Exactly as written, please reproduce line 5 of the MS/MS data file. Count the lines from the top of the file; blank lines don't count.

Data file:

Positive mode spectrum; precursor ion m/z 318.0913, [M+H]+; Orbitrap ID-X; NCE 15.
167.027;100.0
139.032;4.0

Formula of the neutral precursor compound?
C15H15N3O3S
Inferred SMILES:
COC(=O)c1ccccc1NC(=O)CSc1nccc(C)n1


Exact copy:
C15H15N3O3S